The patients fast-tracked on new drugs BEFORE they've been approved: A little-known scheme offers a dramatic lifeline for those running out of options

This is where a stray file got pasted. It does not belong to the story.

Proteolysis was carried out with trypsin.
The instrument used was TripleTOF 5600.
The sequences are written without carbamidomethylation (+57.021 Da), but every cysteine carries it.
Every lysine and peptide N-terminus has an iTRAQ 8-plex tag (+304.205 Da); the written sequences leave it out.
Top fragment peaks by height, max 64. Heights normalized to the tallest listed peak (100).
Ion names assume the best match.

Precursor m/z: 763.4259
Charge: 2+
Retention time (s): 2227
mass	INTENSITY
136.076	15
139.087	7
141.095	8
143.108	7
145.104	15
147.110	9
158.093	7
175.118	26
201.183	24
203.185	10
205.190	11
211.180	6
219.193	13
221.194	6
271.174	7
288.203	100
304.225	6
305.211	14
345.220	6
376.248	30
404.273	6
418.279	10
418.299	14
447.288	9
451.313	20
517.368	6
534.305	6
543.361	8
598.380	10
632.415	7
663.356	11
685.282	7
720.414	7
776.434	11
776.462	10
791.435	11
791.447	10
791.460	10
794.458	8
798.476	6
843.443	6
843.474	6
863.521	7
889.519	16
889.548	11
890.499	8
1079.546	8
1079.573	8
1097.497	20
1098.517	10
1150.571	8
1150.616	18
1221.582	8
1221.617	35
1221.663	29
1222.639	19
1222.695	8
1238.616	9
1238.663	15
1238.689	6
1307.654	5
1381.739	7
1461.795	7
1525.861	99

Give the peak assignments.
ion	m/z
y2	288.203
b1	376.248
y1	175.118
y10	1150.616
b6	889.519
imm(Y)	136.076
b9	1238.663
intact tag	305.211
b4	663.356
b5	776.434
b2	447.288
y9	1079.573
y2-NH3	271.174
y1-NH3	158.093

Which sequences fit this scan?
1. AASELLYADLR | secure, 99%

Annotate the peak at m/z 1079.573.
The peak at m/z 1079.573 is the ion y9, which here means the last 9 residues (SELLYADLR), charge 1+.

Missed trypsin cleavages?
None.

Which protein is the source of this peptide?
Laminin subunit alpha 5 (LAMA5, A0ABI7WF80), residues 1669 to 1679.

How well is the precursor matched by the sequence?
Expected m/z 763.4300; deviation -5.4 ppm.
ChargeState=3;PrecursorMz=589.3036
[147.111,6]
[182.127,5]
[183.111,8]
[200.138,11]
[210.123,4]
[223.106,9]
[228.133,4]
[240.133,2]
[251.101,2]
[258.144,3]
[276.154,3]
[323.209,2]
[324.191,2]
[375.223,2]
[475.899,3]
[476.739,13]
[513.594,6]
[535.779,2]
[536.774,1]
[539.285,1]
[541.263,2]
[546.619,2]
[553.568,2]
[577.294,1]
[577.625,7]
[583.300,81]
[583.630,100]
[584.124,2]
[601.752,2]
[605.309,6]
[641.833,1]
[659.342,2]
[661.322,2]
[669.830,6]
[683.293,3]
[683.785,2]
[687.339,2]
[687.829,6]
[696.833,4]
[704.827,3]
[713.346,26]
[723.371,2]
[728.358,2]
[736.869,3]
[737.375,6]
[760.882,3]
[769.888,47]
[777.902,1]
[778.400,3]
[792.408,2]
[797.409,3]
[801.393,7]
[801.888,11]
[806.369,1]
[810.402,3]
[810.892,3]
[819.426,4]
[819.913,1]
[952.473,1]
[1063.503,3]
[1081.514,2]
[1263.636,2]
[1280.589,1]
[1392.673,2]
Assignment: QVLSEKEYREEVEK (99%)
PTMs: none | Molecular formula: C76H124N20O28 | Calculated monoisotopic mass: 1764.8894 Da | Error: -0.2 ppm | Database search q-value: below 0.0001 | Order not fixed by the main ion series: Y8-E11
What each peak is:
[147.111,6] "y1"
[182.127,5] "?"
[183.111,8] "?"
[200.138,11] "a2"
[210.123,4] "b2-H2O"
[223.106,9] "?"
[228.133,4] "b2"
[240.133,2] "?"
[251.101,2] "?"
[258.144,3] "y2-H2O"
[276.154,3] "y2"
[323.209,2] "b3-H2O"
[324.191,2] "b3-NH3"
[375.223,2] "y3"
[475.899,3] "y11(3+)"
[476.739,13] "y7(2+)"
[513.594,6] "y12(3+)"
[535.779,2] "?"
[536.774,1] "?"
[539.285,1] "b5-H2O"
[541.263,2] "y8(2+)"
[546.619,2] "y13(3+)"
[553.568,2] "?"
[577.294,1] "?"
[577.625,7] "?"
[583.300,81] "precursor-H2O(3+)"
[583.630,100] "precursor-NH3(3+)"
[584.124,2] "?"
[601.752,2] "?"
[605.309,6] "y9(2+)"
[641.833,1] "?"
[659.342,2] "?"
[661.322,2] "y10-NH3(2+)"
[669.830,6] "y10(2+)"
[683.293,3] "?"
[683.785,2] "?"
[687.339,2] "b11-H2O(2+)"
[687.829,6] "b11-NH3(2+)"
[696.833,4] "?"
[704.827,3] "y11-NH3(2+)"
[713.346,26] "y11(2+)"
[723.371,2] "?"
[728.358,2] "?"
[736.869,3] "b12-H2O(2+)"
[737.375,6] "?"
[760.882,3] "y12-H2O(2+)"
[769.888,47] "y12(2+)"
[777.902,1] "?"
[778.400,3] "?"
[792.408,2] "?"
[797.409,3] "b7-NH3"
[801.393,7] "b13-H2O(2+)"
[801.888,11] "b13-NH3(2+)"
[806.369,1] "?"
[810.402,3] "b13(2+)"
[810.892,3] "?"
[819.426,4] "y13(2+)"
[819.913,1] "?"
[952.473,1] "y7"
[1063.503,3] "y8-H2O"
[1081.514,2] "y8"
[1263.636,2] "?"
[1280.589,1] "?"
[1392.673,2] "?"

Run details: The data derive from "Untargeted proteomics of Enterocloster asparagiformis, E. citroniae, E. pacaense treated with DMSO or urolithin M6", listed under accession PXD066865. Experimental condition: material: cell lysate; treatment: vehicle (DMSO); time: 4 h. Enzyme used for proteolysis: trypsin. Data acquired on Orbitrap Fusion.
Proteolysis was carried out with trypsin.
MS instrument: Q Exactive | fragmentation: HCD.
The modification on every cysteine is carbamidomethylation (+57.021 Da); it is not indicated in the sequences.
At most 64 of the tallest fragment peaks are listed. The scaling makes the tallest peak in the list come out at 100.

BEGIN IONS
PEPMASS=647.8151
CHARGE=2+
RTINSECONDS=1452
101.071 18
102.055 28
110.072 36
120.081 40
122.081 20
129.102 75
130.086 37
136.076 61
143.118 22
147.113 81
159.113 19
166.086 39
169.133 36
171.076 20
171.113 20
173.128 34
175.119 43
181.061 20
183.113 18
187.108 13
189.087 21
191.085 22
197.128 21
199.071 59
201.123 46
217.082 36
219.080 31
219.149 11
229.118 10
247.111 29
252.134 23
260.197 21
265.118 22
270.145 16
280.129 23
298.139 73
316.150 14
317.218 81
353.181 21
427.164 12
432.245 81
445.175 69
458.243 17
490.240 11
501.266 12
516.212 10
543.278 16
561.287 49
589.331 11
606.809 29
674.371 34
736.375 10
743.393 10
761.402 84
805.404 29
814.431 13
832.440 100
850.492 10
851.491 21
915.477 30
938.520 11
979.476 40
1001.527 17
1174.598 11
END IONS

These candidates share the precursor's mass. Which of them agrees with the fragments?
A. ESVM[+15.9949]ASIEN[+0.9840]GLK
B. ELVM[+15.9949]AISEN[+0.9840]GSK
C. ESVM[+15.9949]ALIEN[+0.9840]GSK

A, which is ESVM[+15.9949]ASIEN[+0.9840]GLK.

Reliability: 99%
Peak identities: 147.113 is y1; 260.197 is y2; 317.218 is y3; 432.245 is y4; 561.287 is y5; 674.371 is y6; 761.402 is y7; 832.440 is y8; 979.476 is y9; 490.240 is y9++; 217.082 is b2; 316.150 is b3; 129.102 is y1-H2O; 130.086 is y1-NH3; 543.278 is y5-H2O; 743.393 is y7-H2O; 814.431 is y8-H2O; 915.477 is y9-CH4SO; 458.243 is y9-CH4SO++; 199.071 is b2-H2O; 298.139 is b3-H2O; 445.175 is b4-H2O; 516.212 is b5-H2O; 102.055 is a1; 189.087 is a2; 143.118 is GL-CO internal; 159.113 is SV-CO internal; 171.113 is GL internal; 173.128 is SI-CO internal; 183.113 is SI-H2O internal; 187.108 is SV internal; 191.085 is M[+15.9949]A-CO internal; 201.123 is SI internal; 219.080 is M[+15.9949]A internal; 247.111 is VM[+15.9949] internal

As many as 400,000 people a year in England and Wales are told they've reached the end of their treatment options, according to charity Marie Curie. Patients with conditions as varied as advanced cancer, dementia and Parkinson's disease can find themselves in this heartbreaking situation. Patients are not usually allowed to take unlicensed medicines because they are not officially proven to be safe and effective and may have unknown side-effects. The drugs covered by EAMS have gone through medical trials to prove they are safe and effective, but are just awaiting approval. The EAMS scheme allows eligible patients access to drugs early. To date, 30 new treatments have been added to the scheme by watchdog the Medicines and Healthcare Products Regulatory Agency (MHRA), two-thirds of which have been cancer drugs. The 18-year-old has Duchenne muscular dystrophy (DMD), an incurable muscle-wasting condition that affects around 2,500 people in the UK. The condition also affects the muscles around his heart and lungs, causing breathing difficulties. 'A cold can last weeks because the muscles in his chest don't work properly and could cause pneumonia,' says his mother, Alison, 48, a civil servant from Preston, Lancs. Last year, Connor was offered the chance to start taking Raxone. Emily Crossley, from the charity Duchenne UK, says: 'The length of time it takes for new drugs to be approved can be gut-wrenchingly slow when your child has a very serious illness, so we welcome schemes such as the EAMS.' Katelyn, now 15, developed severe eczema — inflammation of the skin that affects 15 million people in the UK — aged two. 'There wasn't a patch of skin that wasn't affected,' recalls her mother Lucy, 41, a beauty therapist, from Essex. Lucy, who is married to Douglas, 44, an account manager, adds: 'We put prescribed creams on seven times a day, but she never felt comfortable.' When they become fathers for the first time, they smoke and drink less, and are less likely to be involved in crime, according to a 2011 U.S. study published in the Journal of Marriage and Family. ‘These decreases [in tobacco and alcohol use and crime] were in addition to the general tendency of boys to engage less in these behaviours as they approach and enter adulthood,’ said David Kerr, an assistant professor of psychology at Oregon State University and lead author of the study. 'This is a brand new way of treating the condition by targeting the beating heart of the inflammation process — two molecules in the skin that are responsible for the inflammation that causes the breakdown of the skin barrier,' says Professor Carsten Flohr, clinical lead for paediatriceczema at Guy's and St Thomas' Hospital, where Katelyn was treated. It means instead of itching and scratching all the time, she can concentrate and this has potentially changed her future.' For Katelyn it means she can finally lead a normal life; she is now studying for her GCSEs. The 55-year-old, from Cornwall, who runs his own website and marketing design company, has haemophilia A, a genetic disorder that prevents the blood clotting properly and affects more than 2,000 adults in the UK. When Paul was four he developed antibodies to his treatment, meaning the drug's effects lasted only for the 15 minutes it took to inject it into his body. The researchers suggest the two are linked as arthritis pain may make people more sedentary. 'Hemlibra is a big step forward,' says Professor Charles Hay, director of the NHS Manchester Haemophilia Comprehensive Care Centre.